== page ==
As the selloff in global markets converge with growth concerns to drive down oil prices, analysts are weighing the odds that OPEC could be forced into a production cut.
In the middle of mounting speculation that major oil producing countries could cut output to put a floor under falling prices, crude tumbled to fresh six and half year lows on Monday. The moves followed last week's losses that drove U.S. light crude below the $40 mark on Friday, with the international Brent contract following a similar path downward.
The next scheduled meeting for OPEC is not until December 4th 2015. Yet with oil getting walloped daily, some think it could come much sooner—and that the oil cartel may be forced to send a message to stanch the bloodbath in crude markets.
On Sunday, Iran's oil minister, Bijan Zanganeh said an emergency OPEC meeting could be "effective" at stabilizing the price of oil, according to Iran's news agency, Shana. The comment may have exposed underlying divisions among OPEC, as other members have thus far resisted the temptation to make any overt moves to tame oil.
On August 10, two OPEC delegates said there were no plans for an emergency meeting, despite Algeria expressing a desire to, according to a Reuters report. However, could OPEC be persuaded to budge now?
According to some, a growing consensus is that it may come down to one producer: Saudi Arabia.
Neil Atkinson, head of analysis at Lloyd's List Intelligence, told CNBC that oil prices may have further to fall given the abundance of supply over increasingly questionable global demand. However, despite no signs of this trend going away soon, Atkinson doesn't expect a coordinated cut by OPEC.
"If there were to be an OPEC meeting, it could only be with the agreement of Saudi Arabia," Atkinson said. "That would represent an extraordinary reversal—a screeching handbrake turn if you like —as far as their policy is concerned."
"Although, (OPEC) have said consistently that were there to be a wider agreement on oil production incorporating leading non-OPEC producers as well as OPEC countries, they might be willingly to talk about it, in other words, 'sharing the pain'," he added.
However, a lack of "central authority" in places like the U.S. to determine national oil production, is where any hope of an emergency meeting is halted, Atkinson said. "Without the U.S. being involved in the managed reduction of production, it's difficult to see the Saudi's agreeing to anything that would lower production."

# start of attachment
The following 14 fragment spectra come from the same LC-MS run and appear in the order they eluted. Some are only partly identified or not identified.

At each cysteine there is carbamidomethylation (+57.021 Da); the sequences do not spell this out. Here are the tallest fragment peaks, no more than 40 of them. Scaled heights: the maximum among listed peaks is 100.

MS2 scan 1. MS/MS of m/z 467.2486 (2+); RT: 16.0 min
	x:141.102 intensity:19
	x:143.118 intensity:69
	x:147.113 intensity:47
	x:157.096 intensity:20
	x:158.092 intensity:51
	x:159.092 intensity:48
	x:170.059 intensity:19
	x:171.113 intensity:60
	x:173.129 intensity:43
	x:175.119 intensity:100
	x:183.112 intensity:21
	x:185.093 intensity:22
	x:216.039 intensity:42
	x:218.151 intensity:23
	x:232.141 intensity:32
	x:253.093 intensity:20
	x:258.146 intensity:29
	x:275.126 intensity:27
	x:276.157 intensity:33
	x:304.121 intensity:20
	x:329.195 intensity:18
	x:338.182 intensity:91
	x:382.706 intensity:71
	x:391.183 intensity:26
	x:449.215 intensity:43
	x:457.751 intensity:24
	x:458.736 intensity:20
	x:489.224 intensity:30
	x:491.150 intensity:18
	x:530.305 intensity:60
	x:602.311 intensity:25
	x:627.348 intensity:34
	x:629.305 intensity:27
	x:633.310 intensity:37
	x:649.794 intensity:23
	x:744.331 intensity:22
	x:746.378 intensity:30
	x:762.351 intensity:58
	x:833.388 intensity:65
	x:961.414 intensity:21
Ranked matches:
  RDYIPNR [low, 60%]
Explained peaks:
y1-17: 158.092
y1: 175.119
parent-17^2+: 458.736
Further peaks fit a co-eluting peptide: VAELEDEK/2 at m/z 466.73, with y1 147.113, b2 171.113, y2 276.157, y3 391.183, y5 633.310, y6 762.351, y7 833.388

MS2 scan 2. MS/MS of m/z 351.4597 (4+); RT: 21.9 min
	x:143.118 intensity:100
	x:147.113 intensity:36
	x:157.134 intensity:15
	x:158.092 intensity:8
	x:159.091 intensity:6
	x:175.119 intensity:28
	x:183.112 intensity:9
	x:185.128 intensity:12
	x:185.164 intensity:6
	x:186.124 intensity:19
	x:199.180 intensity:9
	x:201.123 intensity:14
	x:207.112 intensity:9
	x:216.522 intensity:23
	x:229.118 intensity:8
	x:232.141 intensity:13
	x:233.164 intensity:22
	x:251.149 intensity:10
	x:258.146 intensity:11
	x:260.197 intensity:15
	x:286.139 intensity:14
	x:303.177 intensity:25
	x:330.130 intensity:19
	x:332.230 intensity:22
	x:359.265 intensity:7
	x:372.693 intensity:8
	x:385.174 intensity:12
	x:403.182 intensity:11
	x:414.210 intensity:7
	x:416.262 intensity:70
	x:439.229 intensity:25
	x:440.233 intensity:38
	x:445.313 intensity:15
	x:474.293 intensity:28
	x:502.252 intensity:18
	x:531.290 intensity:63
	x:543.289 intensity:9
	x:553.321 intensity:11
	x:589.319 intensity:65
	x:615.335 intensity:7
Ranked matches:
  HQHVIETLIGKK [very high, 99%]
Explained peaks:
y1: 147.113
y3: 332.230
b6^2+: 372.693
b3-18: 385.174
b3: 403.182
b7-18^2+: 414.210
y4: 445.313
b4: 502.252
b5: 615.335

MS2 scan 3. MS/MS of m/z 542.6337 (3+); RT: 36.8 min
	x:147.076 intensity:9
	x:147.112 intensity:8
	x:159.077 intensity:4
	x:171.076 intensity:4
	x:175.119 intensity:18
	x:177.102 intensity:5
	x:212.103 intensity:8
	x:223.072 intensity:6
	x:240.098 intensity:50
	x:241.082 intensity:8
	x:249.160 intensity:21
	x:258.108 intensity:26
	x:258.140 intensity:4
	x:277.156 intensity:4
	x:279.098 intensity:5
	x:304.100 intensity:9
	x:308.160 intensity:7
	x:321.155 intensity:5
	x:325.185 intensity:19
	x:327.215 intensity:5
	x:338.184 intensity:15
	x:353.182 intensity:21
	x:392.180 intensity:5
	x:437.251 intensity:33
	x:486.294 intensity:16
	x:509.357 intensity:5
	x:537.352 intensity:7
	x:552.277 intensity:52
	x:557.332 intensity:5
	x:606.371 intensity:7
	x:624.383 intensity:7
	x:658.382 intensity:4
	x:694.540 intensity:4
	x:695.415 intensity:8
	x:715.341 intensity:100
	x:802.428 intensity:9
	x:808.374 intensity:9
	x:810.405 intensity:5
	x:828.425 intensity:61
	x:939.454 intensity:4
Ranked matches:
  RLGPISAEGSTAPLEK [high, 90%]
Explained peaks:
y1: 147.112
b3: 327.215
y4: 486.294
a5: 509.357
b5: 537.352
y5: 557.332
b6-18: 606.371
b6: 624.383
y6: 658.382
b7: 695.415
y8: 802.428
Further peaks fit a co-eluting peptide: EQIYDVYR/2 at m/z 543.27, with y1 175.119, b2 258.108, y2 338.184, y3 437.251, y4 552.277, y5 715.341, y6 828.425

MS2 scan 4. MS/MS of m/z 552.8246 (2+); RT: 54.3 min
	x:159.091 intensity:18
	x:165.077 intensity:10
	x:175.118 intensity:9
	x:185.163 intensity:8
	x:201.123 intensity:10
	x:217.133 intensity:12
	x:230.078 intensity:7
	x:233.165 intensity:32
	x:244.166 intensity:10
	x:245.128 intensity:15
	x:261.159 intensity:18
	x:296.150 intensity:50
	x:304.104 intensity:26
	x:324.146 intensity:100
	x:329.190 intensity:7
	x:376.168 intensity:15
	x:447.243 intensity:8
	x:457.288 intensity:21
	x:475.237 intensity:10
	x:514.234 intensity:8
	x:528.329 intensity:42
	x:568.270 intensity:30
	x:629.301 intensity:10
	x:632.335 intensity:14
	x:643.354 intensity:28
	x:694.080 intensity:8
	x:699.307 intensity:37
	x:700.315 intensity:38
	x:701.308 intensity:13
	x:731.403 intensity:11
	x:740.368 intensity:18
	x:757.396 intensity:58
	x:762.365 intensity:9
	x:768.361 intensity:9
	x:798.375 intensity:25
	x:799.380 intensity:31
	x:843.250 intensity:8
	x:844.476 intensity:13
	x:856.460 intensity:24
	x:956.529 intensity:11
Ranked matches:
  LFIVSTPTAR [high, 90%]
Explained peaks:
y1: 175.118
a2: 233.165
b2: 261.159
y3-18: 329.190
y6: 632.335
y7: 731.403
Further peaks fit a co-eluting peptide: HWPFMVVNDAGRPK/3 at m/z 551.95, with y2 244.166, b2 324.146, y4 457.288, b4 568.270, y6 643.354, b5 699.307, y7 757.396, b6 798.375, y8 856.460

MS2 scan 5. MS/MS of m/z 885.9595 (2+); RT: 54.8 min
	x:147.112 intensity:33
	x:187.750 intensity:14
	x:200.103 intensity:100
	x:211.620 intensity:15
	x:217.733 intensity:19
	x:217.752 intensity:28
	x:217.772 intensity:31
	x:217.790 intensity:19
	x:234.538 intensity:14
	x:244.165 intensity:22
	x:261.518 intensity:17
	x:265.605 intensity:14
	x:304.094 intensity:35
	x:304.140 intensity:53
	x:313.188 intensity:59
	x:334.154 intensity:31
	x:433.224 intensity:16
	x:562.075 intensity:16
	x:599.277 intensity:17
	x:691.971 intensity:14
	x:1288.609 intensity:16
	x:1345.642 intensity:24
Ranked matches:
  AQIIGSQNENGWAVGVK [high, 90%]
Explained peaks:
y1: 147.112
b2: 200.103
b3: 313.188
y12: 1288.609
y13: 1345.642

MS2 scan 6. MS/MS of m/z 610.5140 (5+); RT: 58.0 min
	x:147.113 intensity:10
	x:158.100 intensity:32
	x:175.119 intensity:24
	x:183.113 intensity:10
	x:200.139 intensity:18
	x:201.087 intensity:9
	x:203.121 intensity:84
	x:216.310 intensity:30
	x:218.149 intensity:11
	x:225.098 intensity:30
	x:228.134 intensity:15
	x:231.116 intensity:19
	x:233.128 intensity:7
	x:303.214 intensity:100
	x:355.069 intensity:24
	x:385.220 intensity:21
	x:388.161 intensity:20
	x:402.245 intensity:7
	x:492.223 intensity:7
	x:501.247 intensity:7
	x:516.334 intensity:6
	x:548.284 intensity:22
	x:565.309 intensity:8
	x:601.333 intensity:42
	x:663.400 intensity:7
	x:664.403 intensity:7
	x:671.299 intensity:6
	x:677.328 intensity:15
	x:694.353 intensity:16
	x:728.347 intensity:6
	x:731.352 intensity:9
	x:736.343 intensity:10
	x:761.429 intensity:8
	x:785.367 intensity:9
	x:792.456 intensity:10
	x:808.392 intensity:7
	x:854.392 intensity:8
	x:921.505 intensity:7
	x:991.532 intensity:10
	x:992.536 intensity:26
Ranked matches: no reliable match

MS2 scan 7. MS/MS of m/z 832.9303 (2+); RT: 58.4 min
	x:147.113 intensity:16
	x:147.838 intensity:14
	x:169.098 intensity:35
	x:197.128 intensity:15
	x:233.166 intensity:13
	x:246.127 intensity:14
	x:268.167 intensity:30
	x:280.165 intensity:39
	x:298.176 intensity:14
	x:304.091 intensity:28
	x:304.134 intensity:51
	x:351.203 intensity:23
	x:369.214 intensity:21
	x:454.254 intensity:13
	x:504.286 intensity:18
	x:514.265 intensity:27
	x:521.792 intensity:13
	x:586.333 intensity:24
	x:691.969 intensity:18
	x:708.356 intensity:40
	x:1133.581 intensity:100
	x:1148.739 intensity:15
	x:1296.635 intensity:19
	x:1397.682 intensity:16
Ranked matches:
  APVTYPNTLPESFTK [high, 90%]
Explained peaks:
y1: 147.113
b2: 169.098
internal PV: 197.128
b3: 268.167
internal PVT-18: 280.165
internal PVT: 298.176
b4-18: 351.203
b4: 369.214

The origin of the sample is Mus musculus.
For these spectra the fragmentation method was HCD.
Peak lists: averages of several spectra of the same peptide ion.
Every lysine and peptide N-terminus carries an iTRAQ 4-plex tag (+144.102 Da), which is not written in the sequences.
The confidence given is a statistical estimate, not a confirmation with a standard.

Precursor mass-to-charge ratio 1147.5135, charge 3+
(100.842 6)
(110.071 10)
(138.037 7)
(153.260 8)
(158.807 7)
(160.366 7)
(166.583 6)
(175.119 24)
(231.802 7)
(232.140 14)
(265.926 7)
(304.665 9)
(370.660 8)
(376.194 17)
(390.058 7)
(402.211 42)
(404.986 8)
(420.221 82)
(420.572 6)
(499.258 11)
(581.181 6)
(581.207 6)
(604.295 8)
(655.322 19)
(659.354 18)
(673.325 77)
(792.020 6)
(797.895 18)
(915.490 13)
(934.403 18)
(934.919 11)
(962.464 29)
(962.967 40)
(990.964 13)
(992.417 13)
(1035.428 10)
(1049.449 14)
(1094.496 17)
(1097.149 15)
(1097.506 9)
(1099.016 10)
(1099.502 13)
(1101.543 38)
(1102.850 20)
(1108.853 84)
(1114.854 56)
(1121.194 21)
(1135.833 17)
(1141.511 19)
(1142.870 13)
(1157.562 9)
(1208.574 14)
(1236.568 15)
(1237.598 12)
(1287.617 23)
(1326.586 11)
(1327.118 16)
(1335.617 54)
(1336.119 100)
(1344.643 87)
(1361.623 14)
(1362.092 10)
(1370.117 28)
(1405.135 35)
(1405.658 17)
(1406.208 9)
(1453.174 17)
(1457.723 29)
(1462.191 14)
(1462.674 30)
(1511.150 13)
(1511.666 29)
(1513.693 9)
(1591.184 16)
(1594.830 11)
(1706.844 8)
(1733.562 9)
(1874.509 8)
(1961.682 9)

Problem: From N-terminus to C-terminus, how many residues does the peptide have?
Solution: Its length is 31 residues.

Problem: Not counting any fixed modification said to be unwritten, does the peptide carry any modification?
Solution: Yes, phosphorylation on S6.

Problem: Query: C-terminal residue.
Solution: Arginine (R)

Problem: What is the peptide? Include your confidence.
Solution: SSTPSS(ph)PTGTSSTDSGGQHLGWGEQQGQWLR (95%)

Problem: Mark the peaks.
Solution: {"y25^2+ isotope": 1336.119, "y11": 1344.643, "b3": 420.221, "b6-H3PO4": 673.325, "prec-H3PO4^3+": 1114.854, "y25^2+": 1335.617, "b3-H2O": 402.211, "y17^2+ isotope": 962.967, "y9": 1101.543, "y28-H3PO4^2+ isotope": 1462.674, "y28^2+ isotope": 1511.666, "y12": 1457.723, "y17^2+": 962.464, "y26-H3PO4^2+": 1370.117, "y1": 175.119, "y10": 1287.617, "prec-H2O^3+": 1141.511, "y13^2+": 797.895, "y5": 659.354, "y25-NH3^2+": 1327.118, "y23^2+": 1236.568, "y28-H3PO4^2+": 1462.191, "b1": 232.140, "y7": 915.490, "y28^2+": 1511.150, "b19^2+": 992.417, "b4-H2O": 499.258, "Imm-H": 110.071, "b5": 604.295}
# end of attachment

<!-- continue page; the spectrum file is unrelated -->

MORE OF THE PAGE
Amrita Sen, chief oil analyst at Energy Aspects, said that oil's current moves are more to do with broader macro concerns about China and Asian growth rather than oversupply.
"Yes OPEC is under a lot of pressure but I don't see Saudi Arabia agreeing to an emergency meeting. The lower the prices are now, the higher they will be in the future. It is maximum pain for producers now," Sen told CNBC in an email. Meanwhile, other analysts backing this up with future prices - a year out - pointing towards $47, suggesting markets are already pricing in a recovery.
Jasper Lawler, market analyst at CMC markets, said that Saudi Arabia was "definitely feeling the heat" from the oil drop, with additional pressure mounting after Fitch Ratings cut the country's outlook to "negative" from "stable". However, Lawler still believes Saudi Arabia won't budge.
"There could be an emergency meeting but I don't see them caving in with a production cut," Lawler said.
The oil cartel "would lose all credibility if they cut now and the policy probably wouldn't work in the long run because they aren't the swing producer anymore," Lawler stated. "By November, if oil prices are still at these levels then desperation may take over and lead to a cut, simply because they would feel they don't have a choice."
Kent Moors, executive chair of the Money Map Global Energy Symposium, told CNBC last week that only Saudi Arabia, Kuwait and United Arab Emirates "can afford to play this game." Together, the trio control 15 million barrels per day worth of production, the lion's share of OPEC output.
Still, Moors said the overall global crude market is going to "experience a major change" by October. By that time, small cash-poor U.S. oil producing companies are expected to feel a "whammy" from falling oil prices. Afterward, he expects the large multi-national producers to feel the effects as well.
If the differences between OPEC members, like Saudi Arabia and Venezuela, continue to get worse, Moors added that "more and more of the exports will be taking place outside of the cartel dimensions."
Reuters contributed to this report.
—By CNBC's Alexandra Gibbs, follow her on Twitter @AlexGibbsy.